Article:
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The present study reports the multilocus genotyping of Giardia duodenalis isolates from cats maintained in breeding catteries in Japan and discusses their potential for zoonotic transmission.
A total of 41 faecal samples positive for Giardia-specific antigen were procured from cats maintained in five breeding catteries and subjected to PCR to amplify four gene loci, namely small subunit ribosomal RNA (SSU rRNA), glutamate dehydrogenase (gdh), beta-giardin (bg) and triose phosphate isomerase (tpi). The PCR-amplified DNA fragments were sequenced to determine the G duodenalis genotypes (synonym for assemblages).
The most commonly occurring single assemblage was assemblage F (68.3%; n = 28/41), followed by assemblage A (12.2%; n = 5/41) and assemblage C (2.4%; n = 1/41). The mixed assemblages were identified as follows: assemblages F and A (9.8%; n = 4/41), assemblages F and C (4.9%; n = 2/41) and assemblages C and D (2.4%; n = 1/41). Additional sub-genotyping of assemblage A isolates based on three of the sequenced loci (gdh, bg and tpi) revealed that all eight isolates were identified as sub-assemblage AI and/or AII.
The present study is the first to report the detection of dog-adapted assemblages C and D in feline isolates from Japan. In addition, zoonotic sub-assemblage AI and human-adapted sub-assemblage AII were also identified. Thus, we concluded that the risk of transmission of G duodenalis from breeding cattery cats to humans is considerable and cannot be ignored.
The protozoan Giardia duodenalis is an intestinal pathogenic parasite that is frequently detected in several mammals and can cause gastrointestinal obstruction in its hosts.1,2 Based on its molecular biological characteristics, G duodenalis has been recognised as a multispecies complex comprising eight different genotypes, namely assemblages A–H, which possess different host ranges.3,4 Assemblages A and B are zoonotic genotypes, whereas the remaining assemblages (C–H) are host-adapted genotypes.4–6 Although cats are commonly infected with assemblage F, a cat-adapted genotype, assemblages A and B have also been detected in cats.7–9 Recent studies have demonstrated that multilocus genotyping provides comprehensive information for the identification of G duodenalis and mixed-assemblage-mediated infections.8,10 Therefore, multilocus genotyping is highly recommended.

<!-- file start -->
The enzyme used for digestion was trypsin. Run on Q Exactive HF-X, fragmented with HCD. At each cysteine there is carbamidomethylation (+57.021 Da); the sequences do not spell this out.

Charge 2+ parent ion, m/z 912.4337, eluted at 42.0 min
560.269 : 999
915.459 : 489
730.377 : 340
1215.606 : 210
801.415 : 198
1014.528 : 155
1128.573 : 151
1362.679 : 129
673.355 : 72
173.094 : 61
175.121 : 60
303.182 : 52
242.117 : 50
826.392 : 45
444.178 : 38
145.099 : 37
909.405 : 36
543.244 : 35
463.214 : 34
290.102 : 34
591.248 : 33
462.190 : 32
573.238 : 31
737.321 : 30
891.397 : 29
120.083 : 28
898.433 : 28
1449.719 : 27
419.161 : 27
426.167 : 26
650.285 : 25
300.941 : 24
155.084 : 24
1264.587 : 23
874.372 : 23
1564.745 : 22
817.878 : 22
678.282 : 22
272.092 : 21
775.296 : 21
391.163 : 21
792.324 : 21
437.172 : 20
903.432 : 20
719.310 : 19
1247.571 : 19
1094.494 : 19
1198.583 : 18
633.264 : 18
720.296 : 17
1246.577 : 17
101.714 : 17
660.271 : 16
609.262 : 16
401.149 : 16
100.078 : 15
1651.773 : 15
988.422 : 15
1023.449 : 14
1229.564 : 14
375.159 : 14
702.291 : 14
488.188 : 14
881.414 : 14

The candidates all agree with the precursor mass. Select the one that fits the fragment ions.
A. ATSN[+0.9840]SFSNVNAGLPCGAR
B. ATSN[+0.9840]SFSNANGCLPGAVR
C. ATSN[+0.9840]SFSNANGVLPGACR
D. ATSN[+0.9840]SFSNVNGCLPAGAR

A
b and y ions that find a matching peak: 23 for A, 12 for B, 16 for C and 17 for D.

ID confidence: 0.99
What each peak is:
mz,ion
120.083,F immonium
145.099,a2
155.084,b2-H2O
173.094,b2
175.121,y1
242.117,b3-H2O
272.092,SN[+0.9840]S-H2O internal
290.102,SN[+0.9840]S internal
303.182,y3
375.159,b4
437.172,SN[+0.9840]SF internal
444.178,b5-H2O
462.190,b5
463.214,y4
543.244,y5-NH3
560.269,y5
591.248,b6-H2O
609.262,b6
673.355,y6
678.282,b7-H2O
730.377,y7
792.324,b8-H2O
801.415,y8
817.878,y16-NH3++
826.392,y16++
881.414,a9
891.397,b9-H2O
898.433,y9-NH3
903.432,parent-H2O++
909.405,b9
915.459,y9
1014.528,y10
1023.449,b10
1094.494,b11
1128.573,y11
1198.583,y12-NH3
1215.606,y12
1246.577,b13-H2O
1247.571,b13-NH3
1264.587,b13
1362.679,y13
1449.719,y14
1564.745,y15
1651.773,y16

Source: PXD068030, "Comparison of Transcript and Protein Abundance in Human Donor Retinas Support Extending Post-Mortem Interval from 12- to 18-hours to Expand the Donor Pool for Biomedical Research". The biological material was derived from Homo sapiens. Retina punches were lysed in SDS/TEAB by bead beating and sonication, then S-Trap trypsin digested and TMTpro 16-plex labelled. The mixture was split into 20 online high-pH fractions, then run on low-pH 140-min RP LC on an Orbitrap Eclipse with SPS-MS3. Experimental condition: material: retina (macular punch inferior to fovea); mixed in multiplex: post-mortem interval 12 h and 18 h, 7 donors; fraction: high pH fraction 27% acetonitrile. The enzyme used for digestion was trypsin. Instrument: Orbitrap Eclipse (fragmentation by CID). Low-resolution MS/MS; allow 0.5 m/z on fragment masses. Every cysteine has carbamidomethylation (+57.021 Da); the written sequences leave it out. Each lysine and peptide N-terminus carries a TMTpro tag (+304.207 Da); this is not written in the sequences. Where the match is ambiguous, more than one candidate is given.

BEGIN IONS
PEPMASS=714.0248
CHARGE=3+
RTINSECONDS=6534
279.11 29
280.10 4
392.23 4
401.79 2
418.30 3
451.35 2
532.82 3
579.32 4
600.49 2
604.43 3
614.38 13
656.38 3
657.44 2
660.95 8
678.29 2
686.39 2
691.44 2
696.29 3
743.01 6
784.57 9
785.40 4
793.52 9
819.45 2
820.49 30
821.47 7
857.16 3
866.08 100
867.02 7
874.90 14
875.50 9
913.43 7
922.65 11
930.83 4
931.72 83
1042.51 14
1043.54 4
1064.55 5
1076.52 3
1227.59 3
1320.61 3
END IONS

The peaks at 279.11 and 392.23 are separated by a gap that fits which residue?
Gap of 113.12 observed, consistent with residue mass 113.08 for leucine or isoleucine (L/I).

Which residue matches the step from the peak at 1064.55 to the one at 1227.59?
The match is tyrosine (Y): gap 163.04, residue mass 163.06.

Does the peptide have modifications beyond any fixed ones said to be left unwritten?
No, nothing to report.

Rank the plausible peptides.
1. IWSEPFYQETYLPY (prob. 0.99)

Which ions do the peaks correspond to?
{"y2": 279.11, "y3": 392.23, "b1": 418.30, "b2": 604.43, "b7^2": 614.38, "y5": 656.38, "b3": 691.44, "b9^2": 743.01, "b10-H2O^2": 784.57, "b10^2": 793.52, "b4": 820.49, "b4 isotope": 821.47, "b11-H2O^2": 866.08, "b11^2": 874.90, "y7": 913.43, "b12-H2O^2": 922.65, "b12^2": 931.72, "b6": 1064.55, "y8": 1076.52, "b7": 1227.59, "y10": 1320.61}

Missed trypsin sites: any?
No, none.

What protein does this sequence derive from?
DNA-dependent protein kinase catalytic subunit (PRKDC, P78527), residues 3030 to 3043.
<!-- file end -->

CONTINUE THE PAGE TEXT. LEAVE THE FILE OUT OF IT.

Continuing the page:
Breeding catteries are the major source of kittens for many private owners, via pet shops or direct purchase. A high prevalence of G duodenalis has been reported in breeding cattery cats.11 However, the genetic characteristics of G duodenalis isolates from breeding cattery cats are not sufficiently understood. The present study reports the multilocus genotyping of G duodenalis isolates from breeding cattery cats in Japan using four loci (small subunit ribosomal RNA [SSU rRNA], glutamate dehydrogenase [gdh], beta-giardin [bg], triose phosphate isomerase [tpi]) and discusses their potential for zoonotic transmission.
We previously reported that 64 faecal samples were positive for Giardia-specific antigen using ELISA (SNAP Giardia; IDEXX Laboratories) in 342 fresh stools from breeding cattery cats in Japan.11 In the present study, a total of 41 fresh faeces sufficient for DNA extraction from 64 positive samples for Giardia-specific antigen were obtained from cats maintained in five breeding catteries (Nagano-I, n = 4; Nagano-II, n = 26; Aichi, n = 3; Gifu, n = 6; Miyagi, n = 2) in Japan (Figure 1). Giardia species cysts were microscopically identified in 19/41 samples using the formalin–ethyl acetate sedimentation technique. The conditions of the 41 analysed faecal samples were normal (n = 32), soft (n = 8) and diarrhoea (n = 1).
PCR and sequencing analysis were performed for four gene loci – namely SSU rRNA, gdh, bg and tpi – to determine G duodenalis assemblages. Fragments of these four genes were individually amplified according to previously described protocols.12–15 All PCR amplicons were sequenced at FASMAC (Atsugi, Kanagawa, Japan). Sequence alignment and compilation were performed using MEGA 6.06 software (www.megasoftware.net). The deduced DNA sequences were compared with the GenBank sequences of G duodenalis using BLAST (http://www.ncbi.nlm.nih.gov/) to determine the assemblages. In addition, the sub-assemblages of assemblage A were also determined based on three loci (gdh, bg and tpi).